3. From a perusal of the allegations in the plaint there can be no doubt that the plaintiff's case is that the eviction proceedings and the demolition of his shed were wrongs done to him under the Act and he asks for redress of these wrongs by possession of the property being returned to him and by compensation being paid to him for the destroyed building. The case therefore seems to fall exactly within the scope of the section.
4. The Subordinate Judge has taken the view that though plaintiff may be a person actually aggrieved by the proceedings under the Act, he should still not be considered to be a nerson 'deeming himself so aggrieved,' those being the words of the section, because in his opinion plaintiff has nowhere expressly admitted it in his plaint ha holds that the present suit is one 'brought to vindicate plaintiff's general title.' I am quite unable to accept this view. It is not necessary that plaintiff should say in so many words in his plaint that he has been aggrieved but if the effect of the allegations he makes shows that he considers himself aggrieved by the action of the Collector he is the person who will come within the words 'a person deeming himself aggrieved.'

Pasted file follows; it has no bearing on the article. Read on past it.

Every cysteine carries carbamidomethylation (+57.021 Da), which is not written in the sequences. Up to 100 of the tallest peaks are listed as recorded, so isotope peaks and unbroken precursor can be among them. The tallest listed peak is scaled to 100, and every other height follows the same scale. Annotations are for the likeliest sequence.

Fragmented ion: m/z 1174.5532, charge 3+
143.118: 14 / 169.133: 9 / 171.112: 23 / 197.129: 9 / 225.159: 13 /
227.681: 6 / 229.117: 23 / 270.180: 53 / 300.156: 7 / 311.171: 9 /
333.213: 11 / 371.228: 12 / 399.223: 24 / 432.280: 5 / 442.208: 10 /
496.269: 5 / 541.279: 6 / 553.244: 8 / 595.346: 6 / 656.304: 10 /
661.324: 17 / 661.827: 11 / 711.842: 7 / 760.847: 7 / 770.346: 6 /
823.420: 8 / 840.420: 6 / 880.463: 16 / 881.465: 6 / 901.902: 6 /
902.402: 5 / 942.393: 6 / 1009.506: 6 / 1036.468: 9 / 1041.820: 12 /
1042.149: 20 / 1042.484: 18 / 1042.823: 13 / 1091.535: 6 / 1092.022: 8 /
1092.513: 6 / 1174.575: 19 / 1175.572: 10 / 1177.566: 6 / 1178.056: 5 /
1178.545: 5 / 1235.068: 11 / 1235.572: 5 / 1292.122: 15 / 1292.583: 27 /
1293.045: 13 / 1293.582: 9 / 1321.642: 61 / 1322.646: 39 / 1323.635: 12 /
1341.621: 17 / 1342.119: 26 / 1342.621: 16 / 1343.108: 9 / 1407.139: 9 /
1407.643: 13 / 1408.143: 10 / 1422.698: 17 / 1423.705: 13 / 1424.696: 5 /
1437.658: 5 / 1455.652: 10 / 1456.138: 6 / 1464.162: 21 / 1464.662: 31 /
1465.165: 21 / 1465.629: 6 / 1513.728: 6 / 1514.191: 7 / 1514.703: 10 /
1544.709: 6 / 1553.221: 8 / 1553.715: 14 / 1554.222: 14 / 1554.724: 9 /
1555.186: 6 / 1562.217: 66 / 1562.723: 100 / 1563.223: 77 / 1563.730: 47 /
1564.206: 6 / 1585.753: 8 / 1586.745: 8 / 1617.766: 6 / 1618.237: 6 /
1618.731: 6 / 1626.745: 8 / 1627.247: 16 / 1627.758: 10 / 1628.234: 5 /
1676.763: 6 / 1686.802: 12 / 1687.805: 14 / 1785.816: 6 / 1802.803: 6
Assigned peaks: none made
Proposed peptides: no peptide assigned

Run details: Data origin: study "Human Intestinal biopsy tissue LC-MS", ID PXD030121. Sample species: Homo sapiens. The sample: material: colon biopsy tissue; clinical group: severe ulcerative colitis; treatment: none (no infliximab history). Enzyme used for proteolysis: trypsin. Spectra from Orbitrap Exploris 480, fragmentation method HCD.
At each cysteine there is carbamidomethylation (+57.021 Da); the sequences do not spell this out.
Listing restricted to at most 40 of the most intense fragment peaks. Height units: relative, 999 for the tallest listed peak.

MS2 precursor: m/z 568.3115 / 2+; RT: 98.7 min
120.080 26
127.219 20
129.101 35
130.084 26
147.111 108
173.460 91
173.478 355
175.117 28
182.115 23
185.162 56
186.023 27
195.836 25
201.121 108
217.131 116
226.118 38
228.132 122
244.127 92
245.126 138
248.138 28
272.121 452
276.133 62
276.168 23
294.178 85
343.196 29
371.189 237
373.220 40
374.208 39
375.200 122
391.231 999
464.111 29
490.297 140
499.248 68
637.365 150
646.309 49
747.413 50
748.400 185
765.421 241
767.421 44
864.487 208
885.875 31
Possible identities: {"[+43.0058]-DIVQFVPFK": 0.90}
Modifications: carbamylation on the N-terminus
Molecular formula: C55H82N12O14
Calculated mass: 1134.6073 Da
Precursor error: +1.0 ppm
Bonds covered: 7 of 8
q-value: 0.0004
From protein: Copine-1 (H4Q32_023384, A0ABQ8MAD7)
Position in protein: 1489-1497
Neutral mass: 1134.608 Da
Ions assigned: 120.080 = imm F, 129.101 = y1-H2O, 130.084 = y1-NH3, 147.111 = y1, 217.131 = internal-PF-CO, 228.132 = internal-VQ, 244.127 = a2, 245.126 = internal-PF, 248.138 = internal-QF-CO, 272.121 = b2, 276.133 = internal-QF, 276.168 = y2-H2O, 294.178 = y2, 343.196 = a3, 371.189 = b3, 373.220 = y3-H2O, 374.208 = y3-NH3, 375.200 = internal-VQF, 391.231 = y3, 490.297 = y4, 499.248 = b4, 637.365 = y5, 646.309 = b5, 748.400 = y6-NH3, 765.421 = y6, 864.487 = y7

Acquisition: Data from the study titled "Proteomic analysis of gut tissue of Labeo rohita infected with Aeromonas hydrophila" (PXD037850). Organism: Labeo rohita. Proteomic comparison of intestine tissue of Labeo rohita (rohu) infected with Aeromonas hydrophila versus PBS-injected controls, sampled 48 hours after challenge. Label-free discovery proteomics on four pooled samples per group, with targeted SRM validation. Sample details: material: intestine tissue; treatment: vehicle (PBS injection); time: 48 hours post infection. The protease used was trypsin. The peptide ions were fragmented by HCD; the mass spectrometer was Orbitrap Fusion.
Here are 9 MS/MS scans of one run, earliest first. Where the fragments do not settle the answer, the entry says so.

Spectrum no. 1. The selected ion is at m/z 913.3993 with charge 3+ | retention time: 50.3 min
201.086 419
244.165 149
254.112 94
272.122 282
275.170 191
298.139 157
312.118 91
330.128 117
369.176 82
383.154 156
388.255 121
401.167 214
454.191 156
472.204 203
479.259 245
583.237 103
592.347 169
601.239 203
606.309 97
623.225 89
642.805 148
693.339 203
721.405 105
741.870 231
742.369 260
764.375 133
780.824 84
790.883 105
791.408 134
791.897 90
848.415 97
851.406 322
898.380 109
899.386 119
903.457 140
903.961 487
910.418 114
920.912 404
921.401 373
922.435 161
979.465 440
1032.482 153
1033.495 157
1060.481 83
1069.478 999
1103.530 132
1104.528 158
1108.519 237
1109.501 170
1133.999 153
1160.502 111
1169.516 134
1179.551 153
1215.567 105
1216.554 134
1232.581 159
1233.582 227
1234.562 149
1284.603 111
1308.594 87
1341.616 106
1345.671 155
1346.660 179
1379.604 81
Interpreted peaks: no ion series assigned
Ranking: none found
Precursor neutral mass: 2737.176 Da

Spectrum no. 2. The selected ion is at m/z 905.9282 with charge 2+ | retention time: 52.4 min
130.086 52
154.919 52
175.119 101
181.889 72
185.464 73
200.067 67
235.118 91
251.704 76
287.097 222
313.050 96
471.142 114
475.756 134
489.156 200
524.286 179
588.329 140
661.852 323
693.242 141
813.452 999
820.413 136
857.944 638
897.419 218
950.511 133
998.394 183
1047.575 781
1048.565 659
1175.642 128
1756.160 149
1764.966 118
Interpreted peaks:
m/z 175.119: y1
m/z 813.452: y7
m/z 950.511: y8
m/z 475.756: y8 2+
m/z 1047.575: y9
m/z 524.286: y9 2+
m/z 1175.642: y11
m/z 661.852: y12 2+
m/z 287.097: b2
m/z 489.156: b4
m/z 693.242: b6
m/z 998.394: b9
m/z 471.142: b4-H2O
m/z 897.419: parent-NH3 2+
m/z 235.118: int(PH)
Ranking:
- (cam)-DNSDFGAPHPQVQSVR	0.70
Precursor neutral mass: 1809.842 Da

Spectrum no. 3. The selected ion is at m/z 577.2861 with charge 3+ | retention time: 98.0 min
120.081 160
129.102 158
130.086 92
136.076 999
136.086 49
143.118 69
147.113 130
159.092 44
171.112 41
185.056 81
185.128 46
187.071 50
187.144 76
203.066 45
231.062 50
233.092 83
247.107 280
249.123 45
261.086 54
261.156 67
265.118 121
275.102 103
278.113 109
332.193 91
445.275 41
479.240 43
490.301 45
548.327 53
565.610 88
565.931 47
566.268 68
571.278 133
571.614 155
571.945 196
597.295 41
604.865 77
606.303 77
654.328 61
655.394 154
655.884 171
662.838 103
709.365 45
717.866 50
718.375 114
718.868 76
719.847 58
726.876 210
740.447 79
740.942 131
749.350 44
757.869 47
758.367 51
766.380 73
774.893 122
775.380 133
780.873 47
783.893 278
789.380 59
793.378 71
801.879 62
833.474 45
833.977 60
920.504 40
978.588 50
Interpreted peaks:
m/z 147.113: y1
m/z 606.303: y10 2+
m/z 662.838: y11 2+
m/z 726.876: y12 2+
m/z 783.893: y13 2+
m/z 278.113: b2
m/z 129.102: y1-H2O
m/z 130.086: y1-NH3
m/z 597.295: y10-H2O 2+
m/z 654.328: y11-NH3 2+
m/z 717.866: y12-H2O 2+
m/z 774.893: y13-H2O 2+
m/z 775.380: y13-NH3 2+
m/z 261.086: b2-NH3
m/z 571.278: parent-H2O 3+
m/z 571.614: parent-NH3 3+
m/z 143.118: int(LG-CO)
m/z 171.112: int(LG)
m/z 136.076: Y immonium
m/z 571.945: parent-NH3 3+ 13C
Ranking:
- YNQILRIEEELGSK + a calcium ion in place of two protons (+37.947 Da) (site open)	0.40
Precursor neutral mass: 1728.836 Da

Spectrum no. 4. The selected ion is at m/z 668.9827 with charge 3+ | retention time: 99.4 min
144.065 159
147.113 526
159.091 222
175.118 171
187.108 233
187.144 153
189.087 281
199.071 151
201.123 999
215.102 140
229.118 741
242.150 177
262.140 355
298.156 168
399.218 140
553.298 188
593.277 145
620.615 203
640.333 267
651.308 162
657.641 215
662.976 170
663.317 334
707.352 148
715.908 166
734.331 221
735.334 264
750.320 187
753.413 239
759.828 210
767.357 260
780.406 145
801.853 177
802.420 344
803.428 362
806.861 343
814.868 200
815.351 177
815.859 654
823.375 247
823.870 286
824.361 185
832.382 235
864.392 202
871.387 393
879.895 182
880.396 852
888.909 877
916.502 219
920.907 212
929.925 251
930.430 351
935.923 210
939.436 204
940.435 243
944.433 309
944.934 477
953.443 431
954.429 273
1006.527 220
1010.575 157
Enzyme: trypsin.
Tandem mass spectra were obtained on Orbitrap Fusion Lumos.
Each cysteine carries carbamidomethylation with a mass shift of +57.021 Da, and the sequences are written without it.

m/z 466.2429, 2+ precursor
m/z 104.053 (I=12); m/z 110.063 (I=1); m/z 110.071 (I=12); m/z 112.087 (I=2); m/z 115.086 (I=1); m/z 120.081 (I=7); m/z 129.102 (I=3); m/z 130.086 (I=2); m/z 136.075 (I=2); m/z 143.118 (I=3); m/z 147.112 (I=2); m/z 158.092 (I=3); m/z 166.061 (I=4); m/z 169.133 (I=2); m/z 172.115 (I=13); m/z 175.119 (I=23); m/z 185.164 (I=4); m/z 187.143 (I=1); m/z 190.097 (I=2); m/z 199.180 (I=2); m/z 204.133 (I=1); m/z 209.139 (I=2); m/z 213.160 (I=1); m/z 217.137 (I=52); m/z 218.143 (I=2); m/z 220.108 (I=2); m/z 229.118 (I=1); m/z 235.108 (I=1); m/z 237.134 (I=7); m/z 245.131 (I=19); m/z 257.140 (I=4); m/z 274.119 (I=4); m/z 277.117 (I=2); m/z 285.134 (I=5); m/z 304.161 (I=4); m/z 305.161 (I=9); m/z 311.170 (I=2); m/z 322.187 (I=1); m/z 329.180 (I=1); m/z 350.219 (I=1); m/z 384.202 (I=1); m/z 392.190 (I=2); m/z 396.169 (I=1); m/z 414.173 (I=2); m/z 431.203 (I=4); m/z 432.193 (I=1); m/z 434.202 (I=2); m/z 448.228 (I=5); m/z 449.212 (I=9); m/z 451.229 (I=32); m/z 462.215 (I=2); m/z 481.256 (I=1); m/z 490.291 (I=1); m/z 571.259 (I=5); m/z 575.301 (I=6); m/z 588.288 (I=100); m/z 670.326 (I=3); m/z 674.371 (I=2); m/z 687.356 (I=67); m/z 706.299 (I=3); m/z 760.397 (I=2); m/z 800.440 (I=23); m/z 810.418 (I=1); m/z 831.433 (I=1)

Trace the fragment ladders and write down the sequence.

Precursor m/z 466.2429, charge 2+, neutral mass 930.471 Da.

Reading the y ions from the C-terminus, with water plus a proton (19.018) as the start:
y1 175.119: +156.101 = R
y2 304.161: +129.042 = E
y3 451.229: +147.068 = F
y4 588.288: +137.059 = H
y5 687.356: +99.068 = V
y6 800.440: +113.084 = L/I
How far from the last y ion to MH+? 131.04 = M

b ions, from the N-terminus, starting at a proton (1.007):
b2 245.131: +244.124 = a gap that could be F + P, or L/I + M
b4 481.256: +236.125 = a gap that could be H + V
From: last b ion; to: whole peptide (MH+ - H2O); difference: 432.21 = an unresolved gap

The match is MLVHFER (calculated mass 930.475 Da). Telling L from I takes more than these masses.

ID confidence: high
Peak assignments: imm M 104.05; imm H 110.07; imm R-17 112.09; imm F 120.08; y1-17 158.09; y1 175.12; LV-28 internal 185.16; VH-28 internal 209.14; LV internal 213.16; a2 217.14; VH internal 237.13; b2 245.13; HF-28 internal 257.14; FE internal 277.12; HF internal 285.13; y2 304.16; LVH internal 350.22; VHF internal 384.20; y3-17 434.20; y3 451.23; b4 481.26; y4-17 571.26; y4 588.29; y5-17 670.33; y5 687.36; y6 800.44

5. His allegations show that the eviction proceedings were an invasion of his rights in the property, as it must be, as the eviction is carried out under an assertion of title in the Government and a consequent denial of the title,and right to possession in every one else. To show that the eviction proceedings were illegal and were a grievance to him, it was quite necessary for him to aver title in himself and therefore that averment cannot be taken as necessarily showing that his suit was only one for vindicating his general title. It is not necessary to consider if plaintiff could have framed his suit omitting all reference to the eviction proceedings, in such a manner as to avoid the applicability of Section 14. It is sufficient to say that the present suit is not such a suit.